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9 steps to washing your hands to remove viruses and bacteria

Harry Wood

The World Health Organization says that the most important action we can take during the coronavirus (COVID-19) epidemic is to wash hands frequently to remove any viruses that may be on them. Washing hands is the most effective way to prevent the spread of illnesses in hospitals, care homes, offices, schools, food-handling businesses and the home. It’s estimated that 80% of communicable diseases are transferred between people by touch.

Most people don’t wash their hands effectively. Around 50% of men and 22% of women don’t use soap and, even then, most people only wash the palms of their hands. In addition, right-handed people tend to use the right hand to wash the left hand more thoroughly and vice versa.

Why wash your hands

You use your hands to eat, touch, hold and carry things, clean, to scratch and wipe your own body or to greet other people. Hands are the part of the body that’s most exposed to germs and substances in the environment and areas shared with other people such as offices, schools, hospitals, shopping centres and public transport. Poor hand hygiene can quickly spread germs around these shared spaces via common touchpoints, such as door handles, shopping trolleys and baskets, cash points/ATMs and payment terminals, stair rails, kettles, and grab handles on trains and buses.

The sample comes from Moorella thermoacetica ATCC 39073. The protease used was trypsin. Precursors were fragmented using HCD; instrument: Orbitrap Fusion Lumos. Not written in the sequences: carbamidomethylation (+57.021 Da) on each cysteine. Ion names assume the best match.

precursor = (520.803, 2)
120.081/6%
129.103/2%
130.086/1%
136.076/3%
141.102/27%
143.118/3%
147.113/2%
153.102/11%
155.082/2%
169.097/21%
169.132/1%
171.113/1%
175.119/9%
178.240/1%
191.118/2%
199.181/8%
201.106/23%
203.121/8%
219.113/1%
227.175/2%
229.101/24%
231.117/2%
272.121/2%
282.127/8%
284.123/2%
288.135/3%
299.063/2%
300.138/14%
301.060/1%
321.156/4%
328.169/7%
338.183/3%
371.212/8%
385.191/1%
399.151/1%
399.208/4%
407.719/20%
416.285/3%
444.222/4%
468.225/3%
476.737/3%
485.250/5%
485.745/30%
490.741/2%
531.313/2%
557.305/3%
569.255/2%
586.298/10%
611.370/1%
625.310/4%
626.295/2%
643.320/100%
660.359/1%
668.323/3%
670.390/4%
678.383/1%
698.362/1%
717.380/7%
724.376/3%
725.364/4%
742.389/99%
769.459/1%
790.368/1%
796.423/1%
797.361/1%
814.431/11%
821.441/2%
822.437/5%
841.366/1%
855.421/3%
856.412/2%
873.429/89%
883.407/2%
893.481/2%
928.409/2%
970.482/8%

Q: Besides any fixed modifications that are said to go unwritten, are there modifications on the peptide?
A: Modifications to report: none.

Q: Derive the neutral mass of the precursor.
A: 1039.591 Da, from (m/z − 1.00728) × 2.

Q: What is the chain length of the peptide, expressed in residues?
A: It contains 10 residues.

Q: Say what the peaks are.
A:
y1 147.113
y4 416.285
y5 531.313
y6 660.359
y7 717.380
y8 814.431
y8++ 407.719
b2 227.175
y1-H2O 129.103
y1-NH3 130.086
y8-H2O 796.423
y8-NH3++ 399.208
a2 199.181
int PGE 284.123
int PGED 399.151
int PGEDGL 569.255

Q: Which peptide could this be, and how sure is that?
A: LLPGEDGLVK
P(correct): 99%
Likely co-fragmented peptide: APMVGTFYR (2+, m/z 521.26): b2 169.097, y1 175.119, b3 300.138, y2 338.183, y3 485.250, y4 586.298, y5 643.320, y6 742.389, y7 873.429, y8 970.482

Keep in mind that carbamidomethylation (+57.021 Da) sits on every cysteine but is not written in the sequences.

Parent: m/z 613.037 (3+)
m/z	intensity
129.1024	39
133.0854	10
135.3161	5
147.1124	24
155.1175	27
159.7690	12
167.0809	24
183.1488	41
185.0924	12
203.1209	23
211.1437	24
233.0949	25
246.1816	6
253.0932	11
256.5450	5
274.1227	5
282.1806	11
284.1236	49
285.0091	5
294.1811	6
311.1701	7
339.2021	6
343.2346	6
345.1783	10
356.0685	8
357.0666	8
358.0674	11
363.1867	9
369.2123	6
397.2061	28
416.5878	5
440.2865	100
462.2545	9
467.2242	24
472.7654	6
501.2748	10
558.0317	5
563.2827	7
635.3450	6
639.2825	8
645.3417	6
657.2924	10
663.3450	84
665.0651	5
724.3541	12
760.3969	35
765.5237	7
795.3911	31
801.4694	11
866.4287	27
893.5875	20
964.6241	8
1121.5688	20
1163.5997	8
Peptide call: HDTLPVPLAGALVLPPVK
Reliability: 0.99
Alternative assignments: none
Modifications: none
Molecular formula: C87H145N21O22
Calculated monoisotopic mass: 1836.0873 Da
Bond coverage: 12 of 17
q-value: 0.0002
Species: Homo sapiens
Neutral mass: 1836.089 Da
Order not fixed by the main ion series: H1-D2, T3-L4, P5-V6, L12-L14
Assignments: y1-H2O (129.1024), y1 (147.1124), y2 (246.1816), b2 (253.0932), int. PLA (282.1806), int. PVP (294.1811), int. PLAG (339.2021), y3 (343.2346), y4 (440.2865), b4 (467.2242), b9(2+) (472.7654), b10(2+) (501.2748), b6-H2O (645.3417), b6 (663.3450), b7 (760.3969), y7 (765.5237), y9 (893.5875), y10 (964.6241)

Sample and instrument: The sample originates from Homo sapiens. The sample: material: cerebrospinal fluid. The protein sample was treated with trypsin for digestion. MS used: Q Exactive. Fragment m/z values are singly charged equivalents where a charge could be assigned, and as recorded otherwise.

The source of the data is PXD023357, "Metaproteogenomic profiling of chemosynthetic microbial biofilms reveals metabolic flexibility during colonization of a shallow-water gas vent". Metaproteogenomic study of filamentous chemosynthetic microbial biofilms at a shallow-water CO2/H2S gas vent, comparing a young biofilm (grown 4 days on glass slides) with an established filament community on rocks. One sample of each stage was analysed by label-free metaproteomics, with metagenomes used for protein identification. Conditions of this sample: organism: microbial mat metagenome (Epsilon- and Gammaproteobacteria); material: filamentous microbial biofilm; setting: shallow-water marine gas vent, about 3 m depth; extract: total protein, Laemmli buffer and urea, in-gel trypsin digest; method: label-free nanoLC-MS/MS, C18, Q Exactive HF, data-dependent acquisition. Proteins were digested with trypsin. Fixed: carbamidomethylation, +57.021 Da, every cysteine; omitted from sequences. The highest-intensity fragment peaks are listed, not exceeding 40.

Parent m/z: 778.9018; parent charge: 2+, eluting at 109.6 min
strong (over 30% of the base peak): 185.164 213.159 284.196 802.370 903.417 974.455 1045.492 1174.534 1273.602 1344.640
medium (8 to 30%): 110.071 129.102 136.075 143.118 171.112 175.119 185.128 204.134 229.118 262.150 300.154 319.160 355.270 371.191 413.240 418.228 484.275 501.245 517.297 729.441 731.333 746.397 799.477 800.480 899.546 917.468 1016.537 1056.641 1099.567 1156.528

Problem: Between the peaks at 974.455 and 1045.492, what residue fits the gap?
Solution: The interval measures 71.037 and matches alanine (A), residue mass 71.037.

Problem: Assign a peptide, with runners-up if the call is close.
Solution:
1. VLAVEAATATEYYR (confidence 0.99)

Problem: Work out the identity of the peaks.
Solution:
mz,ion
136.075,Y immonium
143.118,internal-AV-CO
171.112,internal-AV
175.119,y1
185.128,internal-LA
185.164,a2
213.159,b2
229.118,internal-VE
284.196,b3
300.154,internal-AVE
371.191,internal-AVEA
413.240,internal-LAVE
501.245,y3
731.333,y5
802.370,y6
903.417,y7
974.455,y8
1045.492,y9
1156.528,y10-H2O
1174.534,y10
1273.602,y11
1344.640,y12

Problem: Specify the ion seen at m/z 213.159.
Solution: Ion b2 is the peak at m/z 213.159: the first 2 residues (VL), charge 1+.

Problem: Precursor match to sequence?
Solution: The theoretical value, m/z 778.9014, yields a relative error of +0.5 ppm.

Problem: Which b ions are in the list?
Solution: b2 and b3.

Steps to effective handwashing

The hygienic washroom

A hygienic washroom is essential to minimise the risk of contamination spreading through a facility. Washrooms should include solutions for hand hygiene, cubicle hygiene, air care and waste management. In high footfall areas smart hygiene solutions for cubicles and handwashing improve customer experience and reduce consumable waste and maintenance. 

handwashing solutions

 

Harry Wood
Harry Wood

I am a Content Communications Editor at Rentokil Initial, writing content for all our marketing activities on topics as diverse as pest control, pest-borne diseases, food safety, climate change, wellbeing, hygiene and airborne diseases. I've been an editor and writer for over 30 years in academic and business roles. I started life in the Forestry Commission, moved into tropical forestry and environment in Thailand before migrating to the world of healthcare IT and medical technology back in the UK. My role at Rentokil Initial has given me the chance to return to some of my roots when writing about wood-boring insect pests ... or is that boring Wood writing about insect pests?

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